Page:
As most of you know, with most videocards you can apply a simple series of tricks to boost the overall performance a little. You can do this at two levels, namely tweaking by enabling registry or BIOS hacks, or very simply to tamper with Image Quality. And then there is overclocking, which will give you the best possible results by far.
What do we need? One of the best tools for overclocking NVIDIA and ATI videocards is our own AfterBurner which will work with 90% of the graphics cards out there. We can really recommend it, download here.
Where should we go? Overclocking: By increasing the frequency of the videocard's memory and GPU, we can make the videocard increase its calculation clock cycles per second. It sounds hard, but it really can be done in less than a few minutes. I always tend to recommend to novice users and beginners, to not increase the frequency any higher than 5% on the core and memory clock. Example: If your card runs at 600 MHz then I suggest that you don't increase the frequency any higher than 30 to 50 MHz.
More advanced users push the frequency often way higher. Usually when your 3D graphics start to show artifacts such as white dots ("snow"), you should back down 10-15 MHz and leave it at that. Usually when you are overclocking too hard, it'll start to show artifacts, empty polygons or it will even freeze. Carefully find that limit and then back down at least 20 MHz from the moment you notice an artifact. Look carefully and observe well. I really wouldn't know why you need to overclock today's tested card anyway, but we'll still show it.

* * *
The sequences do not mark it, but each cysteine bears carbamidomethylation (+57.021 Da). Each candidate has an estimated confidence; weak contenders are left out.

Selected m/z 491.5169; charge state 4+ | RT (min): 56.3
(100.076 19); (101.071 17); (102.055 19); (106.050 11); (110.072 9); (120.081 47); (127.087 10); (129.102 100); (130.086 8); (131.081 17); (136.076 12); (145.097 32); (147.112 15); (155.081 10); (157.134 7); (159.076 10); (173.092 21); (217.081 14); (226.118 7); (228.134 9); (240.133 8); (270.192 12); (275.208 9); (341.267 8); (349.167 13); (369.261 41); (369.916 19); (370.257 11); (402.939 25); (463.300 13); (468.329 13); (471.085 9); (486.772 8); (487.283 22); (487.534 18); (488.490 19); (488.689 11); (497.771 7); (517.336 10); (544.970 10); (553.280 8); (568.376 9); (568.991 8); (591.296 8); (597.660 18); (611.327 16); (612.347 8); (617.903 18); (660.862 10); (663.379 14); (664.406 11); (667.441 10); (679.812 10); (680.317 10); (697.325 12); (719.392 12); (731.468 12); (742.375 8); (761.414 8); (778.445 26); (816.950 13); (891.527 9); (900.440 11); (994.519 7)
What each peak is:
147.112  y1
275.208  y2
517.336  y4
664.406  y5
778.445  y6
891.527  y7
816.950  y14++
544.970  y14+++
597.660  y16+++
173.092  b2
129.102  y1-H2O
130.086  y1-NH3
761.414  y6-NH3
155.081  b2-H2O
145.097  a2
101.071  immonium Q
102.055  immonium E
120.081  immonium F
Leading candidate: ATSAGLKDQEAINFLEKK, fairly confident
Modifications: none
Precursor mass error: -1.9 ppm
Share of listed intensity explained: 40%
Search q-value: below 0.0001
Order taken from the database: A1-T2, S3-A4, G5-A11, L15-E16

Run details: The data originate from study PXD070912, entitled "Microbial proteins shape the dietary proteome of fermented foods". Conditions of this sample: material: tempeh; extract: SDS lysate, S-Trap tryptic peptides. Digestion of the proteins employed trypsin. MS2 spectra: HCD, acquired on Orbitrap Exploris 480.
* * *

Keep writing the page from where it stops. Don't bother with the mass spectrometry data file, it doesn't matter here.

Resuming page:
All in all... do it at your own risk.
The Radeon HD 7870
Core Clock: 1000 MHz
Core Clock: 1100 MHz
Core Clock: 1227 MHz
Shader Clock: 1000 MHz
Shader Clock: 1100 MHz
Shader Clock: 1227 MHz
Memory Clock: 4800 MHz
Memory Clock: 4800 MHz
Memory Clock: 5800 MHz
For the HIS R7870 we open up AMD Overdrive or AfterBurner and free the card up from TDP restrictions first, so all the way down move the Power Control settings slider towards 20%.
Overclocking wise the card will allow itself to be clocked to roughly 1150 MHz on the core easily and that's without voltage tweaking. We were actually able to push the card towards a nice 1150 MHz on the GPU core. Memory can be boosted as well, just max it out at 5800 MHz.
Now if you apply a little extra voltage with say Afterburner, then put it at roughly 1250Mv... now you can tweak a bit more out of the GPU. You will need to increase fan RPM a bit though.
Below, are some numbers based on the overclock we were able to pull off. Both cards are very flexible in terms of overclocking alright. Granted, the entire Radeon HD 7000 series is a gem when it comes to tweaking.
Above, Crysis 2, same maxed out image quality settings as before yet now with added overclock results:
High Resolution Texture Pack
Ultra Quality settings
Level - Times Square (2 minute custom time demo)
Above, 3DMark 11 - the Performance test and score. As you can see, there is an additional bump in this very GPU limited software, lovely.
Above, Alien versus Predator, at 1920x1200 with 4x AA and 16X Anisotropic Filtering
HIS Radeon R9-290X review In this review we test the HIS Radeon R9-290X. The product is based on the reference design of the original Radeon R9-290X. These cards are little beasts. As such this in-depth review will cover the V...
HIS Radeon R9-280X IceQ X2 Turbo review In this review we look at the Radeon R9-280X IceQ X2 Turbo review from HIS. Armed with a customized PCB and their top model IceQ coolers they factory overclocked the product and will try to get you as much value for money as they can. Follow us into this review where we'll look at temperatures, noise, performance, Frame latency and we'll even give Ultra High Definition gaming a go with the hottest game titles on the globe.
HIS Radeon HD 7950 HIS IceQ X2 review We test and review the a HIS Radeon HD 7950 HIS IceQ X, this 30 CM sized beast is one heck of a graphics card. Custom PCB, custom cooling, it's low noise and being a Boost edition card series, it clocks in at 950 MHz.
HIS Radeon HD 7850 4GB iPower IceQ Turbo review We test and review the a HIS Radeon HD 7850 iPower IceQ Turbo as single card and in Crossfire today. The HIS Radeon HD 7850 iPower IceQ Turbo is a factory overclocked 4GB version of the Radeon HD 7850 graphics card.